Contemporary New Mexico
Santa Fe Breaks Free Of The Bronze Broncs With Two New Museum Galleries.
By Margaret Regan
AUGUST 3, 1998: IT'S HARD TO miss the visual art spilling out of gallery windows and doorways all around the chock-a-block central plaza in Santa Fe, New Mexico, or along the crowd-choked precincts of Canyon Road. Some of the art is contemporary--and very good--but let's face it, much of it is of the bronze bronco variety.
The fine Museum of New Mexico has always offered a worthy alternative to the more commercial art digs, and in recent years another art museum and a contemporary art center have added to the mix. The much-ballyhooed Georgia O'Keeffe Museum opened its doors a year ago this month in a beautifully renovated adobe on Johnson Street, near the plaza. The building is a former church, and its architecture embodies the museum's reverential spirit.
Light years away in attitude is SITE Santa Fe, a three-year-old, cutting-edge space that presides off the beaten track on Paseo de Peralta. Its architecture? Warehouse renovation '90s style: Its brewery storage space has been given over to installations, performance art and the like.
The Georgia O'Keeffe Museum is already on its second show. The institution owns about 100 works by O'Keeffe, the Wisconsin-born artist who died in her beloved New Mexico in 1986 at the age of 98. Each exhibition will feature a different mix of her work, though. The new show, which opened in April, exhibits 111 works, 16 of them new acquisitions or long-term loans. The works offer a quick synopsis of the painter's long career, starting with early abstractions, continuing with New York cityscapes, and moving on to the familiar paintings inspired by the New Mexico panoramas around Abiquiu.
"Purple Hills II, Ghost Ranch, New Mexico," a 1934 oil on canvas, for instance, depicts the insistent cliffs rising above the curves of the earth. "Abstraction, White" is a 1927 oil on canvas painted during O'Keeffe's New York years. The artist intended its sleek white forms, broadly slashed by blue, to help to repudiate the sexualized interpretations of her work that she found so annoying, according to curator Barbara Buhler Lynes.
But most interesting of all is a roomful of rare early watercolors, which will attract even those grown weary of O'Keeffe's sometimes clichéd shtick. O'Keeffe did these vivid, liquid watercolors while she was living in Canyon, Texas, from 1916 to 1918, and they record the beginning of her lifelong captivation with the wide open spaces of the West. They're beautiful. "Evening Star VII," 1917, splits the world in two--luscious red sky above, deep blue earth below--both sections set ablaze by the star.
An Expanding Collection continues through March 30, 1999, at The Georgia O'Keeffe Museum, 217 Johnson St., Santa Fe. Museum hours are 10 a.m. until 5 p.m. Tuesday through Sunday. On Friday, hours are extended until 8 p.m. Admission is $5. You can buy a four-day pass for $10, which also includes admission to all branches of the Museum of New Mexico. For more information, call 1-505-995-0785.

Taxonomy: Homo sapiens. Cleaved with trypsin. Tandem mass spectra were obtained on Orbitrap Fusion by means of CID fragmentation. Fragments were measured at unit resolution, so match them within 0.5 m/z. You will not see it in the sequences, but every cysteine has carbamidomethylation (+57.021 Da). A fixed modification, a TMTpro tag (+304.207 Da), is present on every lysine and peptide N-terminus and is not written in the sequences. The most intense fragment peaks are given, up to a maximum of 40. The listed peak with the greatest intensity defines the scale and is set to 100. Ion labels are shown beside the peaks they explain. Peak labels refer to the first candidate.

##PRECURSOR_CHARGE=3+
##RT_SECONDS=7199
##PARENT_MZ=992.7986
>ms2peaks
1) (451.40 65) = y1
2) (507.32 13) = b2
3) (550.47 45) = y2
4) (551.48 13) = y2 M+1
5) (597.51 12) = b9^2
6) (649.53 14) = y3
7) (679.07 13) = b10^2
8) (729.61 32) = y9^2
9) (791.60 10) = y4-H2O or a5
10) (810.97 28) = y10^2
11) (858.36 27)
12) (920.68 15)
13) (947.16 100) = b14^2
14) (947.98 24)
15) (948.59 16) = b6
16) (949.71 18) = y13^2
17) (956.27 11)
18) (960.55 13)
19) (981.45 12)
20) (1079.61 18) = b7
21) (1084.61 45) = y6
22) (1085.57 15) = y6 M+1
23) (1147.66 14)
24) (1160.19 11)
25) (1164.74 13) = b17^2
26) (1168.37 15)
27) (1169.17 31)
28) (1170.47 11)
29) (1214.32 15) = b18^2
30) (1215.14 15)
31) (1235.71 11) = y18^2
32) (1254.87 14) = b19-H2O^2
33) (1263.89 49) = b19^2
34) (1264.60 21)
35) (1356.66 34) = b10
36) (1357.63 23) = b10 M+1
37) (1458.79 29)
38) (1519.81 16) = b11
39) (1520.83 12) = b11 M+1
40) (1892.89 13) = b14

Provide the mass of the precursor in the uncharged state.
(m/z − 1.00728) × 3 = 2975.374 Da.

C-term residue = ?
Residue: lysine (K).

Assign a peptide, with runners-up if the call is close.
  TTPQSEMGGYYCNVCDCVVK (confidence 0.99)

SPUNKY SITE SANTA Fe had a major coup last year that linked up with the Tucson art scene. Tucson painter Robert Colescott was the American pick for the Venice Biennale art fair, and SITE Santa Fe pushed itself on the international stage by acting as the sponsoring institution for his show. The center presents art with an edge: Closing Sunday, August 2, for instance, is Juan Muñoz's Streetwise, a gigantic transformation of the gallery space into a faux street, complete with three-dimensional human figures. Come Halloween, Alan Rath will people the 18,000-foot gallery with Robotics, his moving sculptural figures.
The center shuts down for two weeks after Sunday--it'll take awhile to dismantle the Muñoz exhibit--and reopens Sunday, August 16, with two new shows, Unland/Doris Salcedo, put together in conjunction with The New Museum of Contemporary Art in New York; and Agnes Martin and Richard Tuttle, organized by the Fort Worth Museum of Modern Art.
Salcedo is a Colombian sculptor who makes big sculptural installations often out of found objects. According to curator Dan Cameron, Salcedo "evokes a poignant, haunting sense of the aftermath of violence...Her work is a kind of visual magic realism, in which tables and chairs, old shoes and starched white shirts may suggest the almost ghostly passage from real space and time into the landscape of memory." One piece, "Orphan's Tunic," consists of a length of white silk draped onto a wooden table. Salcedo has carefully stitched the fabric to the wood with human hair. The artist will give a gallery talk at 3 p.m. Sunday, August 16.
The Martin/Tuttle show pairs two artists who've been friends for 35 years, each of them exhibiting about a dozen works that demonstrate their influence on each other. Both work mostly abstractly, concentrating on delicate lines, soft color and spatial relationships. Martin, 85 years old, is known for her graphite grid patterns on paper, and large bands of pale acrylic on canvas. Tuttle first saw Martin's work back in the early '60s, and while he goes into the sculptural third dimension--"Six" is a wood and canvas assemblage that bears a distant relation to the laundry bag--his sure sense of line mimics Martin's. Curator Michael Auping will speak at 3 p.m. Sunday, August 16.
All three artists will attend the gala opening from 5 to 7 p.m. Sunday, August 16; and Marcia Tucker, director of the New Museum of Contemporary Art in New York, will give a talk. Tickets for the event are $45.
SITE Santa Fe, 1606 Paseo de Peralta, is open from 10 a.m. to 5 p.m. daily. Admission is $2.50 for adults, $1 for students and seniors. Sundays and Mondays are free for everybody. For more information, call 505-989-1199.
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